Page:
• The average rural illegal dumpsite had 3.8 tons of trash, while the average urban dumpsite had 2.8 tons. However, these averages are skewed by very large dumpsites: in rural municipalities, 50 percent of the trash was in just 4 percent of the dumpsites, and, in urban municipalities, 50 percent of the trash was in 8 percent of the dumpsites.
• Townships of the second class had the most dumpsites and the most tons of trash (79 percent of dumpsites and 81 percent of the total tonnage). Boroughs, cities, and townships of the first class collectively had 21 percent of the dumpsites and 19 percent of the total tonnage.
• Forty-three percent of rural and 30 percent of urban dumpsites are in or near (within 100 feet) waterways.
• The typical rural dumpsite is located along a county or municipally maintained roadway (75 percent). The same is generally true for the typical urban dumpsite (71 percent). 

Municipalities with and without dumpsites

• In the 37 counties surveyed, there were a total of 1,021 rural municipalities and 550 urban municipalities. Sixty percent, or 616, of the rural municipalities had illegal dumpsites and 40 percent, or 405, did not. Among urban municipalities, 33 percent, or 183, had illegal dumpsites and 67 percent, or 367, did not. 
• Rural municipalities with illegal dumpsites had populations that were significantly larger and more dispersed than rural municipalities without dumpsites.
• The data suggest that illegal dumpers target municipalities with low population densities.

Municipalities with, without trash collection and curbside recycling

• The majority of rural municipalities (68 percent) in the counties surveyed did not have trash collection or curbside recycling. Sixteen percent of rural municipalities had trash collection only and 10 percent had curbside recycling only. The remaining 6 percent of rural municipalities had both trash collection and curbside recycling available.
• Urban municipalities were almost the mirror opposite of rural municipalities as 64 percent had both trash collection and curbside recycling, 16 percent had trash collection only, 12 percent had curbside recycling only, and 8 percent had neither trash collection nor curbside recycling.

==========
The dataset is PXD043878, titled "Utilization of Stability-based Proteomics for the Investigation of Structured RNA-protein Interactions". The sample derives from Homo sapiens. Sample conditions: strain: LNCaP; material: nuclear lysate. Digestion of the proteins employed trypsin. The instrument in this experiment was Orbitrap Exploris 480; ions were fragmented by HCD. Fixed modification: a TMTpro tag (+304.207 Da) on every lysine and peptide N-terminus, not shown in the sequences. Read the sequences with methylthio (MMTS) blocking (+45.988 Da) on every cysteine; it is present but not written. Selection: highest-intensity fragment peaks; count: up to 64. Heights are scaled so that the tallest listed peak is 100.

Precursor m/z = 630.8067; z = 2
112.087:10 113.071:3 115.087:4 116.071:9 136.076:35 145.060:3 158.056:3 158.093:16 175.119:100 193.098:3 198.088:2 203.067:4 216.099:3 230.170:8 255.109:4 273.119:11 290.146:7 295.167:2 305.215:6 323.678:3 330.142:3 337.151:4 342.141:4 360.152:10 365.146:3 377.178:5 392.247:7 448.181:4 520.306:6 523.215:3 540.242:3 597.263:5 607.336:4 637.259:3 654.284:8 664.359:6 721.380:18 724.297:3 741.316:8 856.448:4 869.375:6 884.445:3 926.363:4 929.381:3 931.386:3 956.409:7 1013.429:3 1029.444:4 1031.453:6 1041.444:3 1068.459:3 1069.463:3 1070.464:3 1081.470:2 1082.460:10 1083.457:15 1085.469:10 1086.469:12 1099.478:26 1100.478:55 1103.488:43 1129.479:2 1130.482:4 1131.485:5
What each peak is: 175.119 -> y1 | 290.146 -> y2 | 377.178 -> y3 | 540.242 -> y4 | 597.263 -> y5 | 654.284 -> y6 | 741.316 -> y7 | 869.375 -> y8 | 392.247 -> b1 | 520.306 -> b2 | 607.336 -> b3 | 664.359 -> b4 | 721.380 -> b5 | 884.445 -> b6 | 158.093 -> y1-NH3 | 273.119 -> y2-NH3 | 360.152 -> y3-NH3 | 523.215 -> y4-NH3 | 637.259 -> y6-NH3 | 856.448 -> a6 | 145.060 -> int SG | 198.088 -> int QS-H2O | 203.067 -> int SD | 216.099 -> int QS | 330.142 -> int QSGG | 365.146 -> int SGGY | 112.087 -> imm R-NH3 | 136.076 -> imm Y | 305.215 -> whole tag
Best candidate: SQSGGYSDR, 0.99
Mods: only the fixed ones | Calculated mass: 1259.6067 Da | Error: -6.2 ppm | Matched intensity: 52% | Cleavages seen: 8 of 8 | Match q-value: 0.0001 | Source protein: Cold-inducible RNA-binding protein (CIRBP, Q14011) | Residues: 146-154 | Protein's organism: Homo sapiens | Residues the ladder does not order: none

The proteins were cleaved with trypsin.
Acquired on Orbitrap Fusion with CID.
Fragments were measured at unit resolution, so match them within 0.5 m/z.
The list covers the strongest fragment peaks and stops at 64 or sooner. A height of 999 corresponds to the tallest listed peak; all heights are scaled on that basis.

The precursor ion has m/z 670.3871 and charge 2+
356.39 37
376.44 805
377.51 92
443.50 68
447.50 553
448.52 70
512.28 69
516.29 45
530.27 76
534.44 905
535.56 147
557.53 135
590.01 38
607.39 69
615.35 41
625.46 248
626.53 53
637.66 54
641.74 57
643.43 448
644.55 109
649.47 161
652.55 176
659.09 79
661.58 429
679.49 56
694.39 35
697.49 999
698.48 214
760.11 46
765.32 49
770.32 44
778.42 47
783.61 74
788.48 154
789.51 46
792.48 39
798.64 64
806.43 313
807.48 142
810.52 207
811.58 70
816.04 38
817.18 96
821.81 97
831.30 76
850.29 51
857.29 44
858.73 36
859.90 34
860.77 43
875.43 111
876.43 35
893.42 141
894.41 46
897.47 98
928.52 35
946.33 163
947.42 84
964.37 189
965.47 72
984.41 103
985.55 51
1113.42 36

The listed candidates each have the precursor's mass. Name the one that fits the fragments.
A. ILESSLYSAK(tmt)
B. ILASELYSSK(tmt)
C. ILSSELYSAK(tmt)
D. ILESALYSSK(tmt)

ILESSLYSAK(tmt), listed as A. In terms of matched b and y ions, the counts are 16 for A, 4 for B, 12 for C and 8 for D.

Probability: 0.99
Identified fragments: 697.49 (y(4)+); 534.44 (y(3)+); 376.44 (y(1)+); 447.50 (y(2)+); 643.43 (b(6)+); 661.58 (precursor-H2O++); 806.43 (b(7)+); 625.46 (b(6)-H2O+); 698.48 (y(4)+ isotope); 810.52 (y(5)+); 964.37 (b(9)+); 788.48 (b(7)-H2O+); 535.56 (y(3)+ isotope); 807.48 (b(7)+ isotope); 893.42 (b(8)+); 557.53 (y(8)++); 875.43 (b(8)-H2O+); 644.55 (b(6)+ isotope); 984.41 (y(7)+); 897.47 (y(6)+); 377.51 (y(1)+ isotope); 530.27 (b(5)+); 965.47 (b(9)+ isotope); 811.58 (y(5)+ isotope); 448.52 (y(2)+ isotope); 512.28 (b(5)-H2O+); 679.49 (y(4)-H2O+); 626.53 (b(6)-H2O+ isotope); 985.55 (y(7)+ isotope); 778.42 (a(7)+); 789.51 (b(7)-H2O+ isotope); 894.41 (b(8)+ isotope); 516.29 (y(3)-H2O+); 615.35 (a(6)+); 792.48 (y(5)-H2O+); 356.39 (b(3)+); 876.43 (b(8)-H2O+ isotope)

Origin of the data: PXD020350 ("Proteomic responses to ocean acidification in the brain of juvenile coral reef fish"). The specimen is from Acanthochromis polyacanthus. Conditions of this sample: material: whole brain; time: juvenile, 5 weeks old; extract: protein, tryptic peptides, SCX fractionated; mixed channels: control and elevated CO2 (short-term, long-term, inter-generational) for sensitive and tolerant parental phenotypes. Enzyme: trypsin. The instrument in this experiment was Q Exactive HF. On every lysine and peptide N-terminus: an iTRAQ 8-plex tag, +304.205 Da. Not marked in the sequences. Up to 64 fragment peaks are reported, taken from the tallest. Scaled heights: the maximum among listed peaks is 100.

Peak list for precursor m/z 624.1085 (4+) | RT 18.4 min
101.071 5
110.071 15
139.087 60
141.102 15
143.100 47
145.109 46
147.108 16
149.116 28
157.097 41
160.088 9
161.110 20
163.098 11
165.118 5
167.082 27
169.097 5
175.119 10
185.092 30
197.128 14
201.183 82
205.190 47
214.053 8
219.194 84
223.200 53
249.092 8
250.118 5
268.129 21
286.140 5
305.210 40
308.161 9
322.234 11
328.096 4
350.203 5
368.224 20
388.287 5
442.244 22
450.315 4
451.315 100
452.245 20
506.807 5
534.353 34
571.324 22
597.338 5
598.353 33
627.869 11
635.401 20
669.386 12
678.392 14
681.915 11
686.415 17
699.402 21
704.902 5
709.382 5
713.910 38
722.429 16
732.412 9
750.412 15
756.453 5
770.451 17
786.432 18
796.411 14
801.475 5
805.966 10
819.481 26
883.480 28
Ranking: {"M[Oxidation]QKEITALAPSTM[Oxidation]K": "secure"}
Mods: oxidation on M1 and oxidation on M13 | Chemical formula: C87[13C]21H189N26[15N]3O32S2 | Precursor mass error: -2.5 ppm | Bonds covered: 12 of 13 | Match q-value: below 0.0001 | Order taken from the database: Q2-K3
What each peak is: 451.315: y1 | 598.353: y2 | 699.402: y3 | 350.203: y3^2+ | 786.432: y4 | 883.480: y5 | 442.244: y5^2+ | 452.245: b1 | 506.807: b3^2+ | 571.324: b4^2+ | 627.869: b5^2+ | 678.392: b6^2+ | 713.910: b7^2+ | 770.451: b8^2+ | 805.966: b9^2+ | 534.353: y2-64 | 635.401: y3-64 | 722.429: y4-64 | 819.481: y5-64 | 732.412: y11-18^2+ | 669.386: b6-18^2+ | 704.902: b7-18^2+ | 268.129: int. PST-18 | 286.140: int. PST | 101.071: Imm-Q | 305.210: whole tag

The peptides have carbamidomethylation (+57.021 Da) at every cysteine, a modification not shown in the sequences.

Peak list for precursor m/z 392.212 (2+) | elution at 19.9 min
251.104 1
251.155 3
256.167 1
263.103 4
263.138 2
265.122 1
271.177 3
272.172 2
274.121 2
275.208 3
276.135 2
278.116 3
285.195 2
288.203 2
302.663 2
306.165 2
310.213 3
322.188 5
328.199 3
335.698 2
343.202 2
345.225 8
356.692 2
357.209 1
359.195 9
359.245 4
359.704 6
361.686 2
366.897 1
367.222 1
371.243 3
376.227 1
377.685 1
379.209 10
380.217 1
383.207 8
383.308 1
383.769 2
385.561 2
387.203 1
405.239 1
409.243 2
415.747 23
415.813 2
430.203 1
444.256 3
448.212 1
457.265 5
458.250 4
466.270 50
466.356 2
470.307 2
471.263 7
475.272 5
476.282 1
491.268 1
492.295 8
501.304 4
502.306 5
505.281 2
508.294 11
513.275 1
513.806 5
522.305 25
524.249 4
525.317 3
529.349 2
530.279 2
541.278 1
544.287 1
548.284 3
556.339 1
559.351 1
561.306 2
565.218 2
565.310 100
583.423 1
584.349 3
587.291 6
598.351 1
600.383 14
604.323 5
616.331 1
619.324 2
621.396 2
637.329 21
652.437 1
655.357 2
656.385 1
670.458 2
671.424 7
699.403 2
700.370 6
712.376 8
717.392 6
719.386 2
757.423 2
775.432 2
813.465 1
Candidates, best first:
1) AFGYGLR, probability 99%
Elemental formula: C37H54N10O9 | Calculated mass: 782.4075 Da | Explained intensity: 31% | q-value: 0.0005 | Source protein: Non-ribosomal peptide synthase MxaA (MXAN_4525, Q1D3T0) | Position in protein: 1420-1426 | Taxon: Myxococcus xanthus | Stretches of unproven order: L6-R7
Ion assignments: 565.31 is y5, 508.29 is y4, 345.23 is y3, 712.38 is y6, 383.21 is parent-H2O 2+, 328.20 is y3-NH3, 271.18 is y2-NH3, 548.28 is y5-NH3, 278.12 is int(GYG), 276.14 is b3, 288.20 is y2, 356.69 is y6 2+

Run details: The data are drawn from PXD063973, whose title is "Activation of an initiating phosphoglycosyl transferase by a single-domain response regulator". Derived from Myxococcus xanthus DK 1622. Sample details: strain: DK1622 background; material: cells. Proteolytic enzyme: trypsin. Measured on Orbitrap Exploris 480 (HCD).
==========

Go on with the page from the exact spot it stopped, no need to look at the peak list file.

• The analysis compared rural municipalities with and without illegal dumpsites with those that had and did not have trash collection and curbside recycling. It found no statistically significant relationship between rural municipalities with and without illegal dumpsites and those with and without trash/recycling collection.

Fact sheet available
For a copy of the fact sheet, An Analysis of Illegal Dumpsites in Rural Pennsylvania, call the Center for Rural Pennsylvania at (717) 787-9555, email info@rural.palegislature.us or visit www.rural.palegislature.us.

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Just the Facts: Protection from Abuse Orders
In 2007, about one in 320 households nationwide was affected by partner violence, according to the United States Department of Justice. The National Coalition Against Violence says many more cases of domestic violence are not reported: the number one reason, as given to police, was the victim wanting to keep the matter private. When the victim of partner violence does request assistance, however, the most common method is to file a protection from abuse (PFA) order.

A PFA order is a restraining order against a relative or partner. This court order prohibits abusive conduct and can remove the abuser from the victim’s residence and/or provide other provisions deemed necessary by a judge. A PFA order can last anywhere from one month to 3 years.

It should be noted that protection from abuse orders are only one means of protection from domestic violence and the number of PFA orders filed does not reflect all of those who are victims of domestic violence.

According to data compiled by the Administration Office of the Pennsylvania Courts (AOPC), in 2007 there were approximately 38,000 PFA orders filed. Twenty-two percent of these orders were filed in courts located in rural counties, and 78 percent were filed in urban county courts. On a per capita basis, rural counties had 247 orders per 100,000 residents, while urban counties had 328 orders per 100,000 residents. From 2000 to 2007, the number of orders filed increased in rural counties (5 percent) and decreased in urban counties (6 percent).

At the county level, in 2007, Cameron, Philadelphia and Sullivan had the highest number of PFA orders filed, each with more than 600 orders per 100,000 residents. At the opposite end of the spectrum, Chester, Franklin and Tioga had the fewest number of orders filed, each with less than 67 per 100,000 residents.

Although over half of Pennsylvania’s 61 domestic violence programs serve rural areas, public awareness about domestic violence in these areas tends to be low, according to the National Coalition Against Domestic Violence.  The coalition says that low community awareness may increase the fear and isolation felt by many rural victims.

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Change of Address
The Center for Rural Pennsylvania’s new office and Web addresses are:

The Center for Rural Pennsylvania
625 Forster Street, Room 902
Harrisburg, PA 17120
www.rural.palegislature.us

The Center's telephone and fax numbers will remain the same.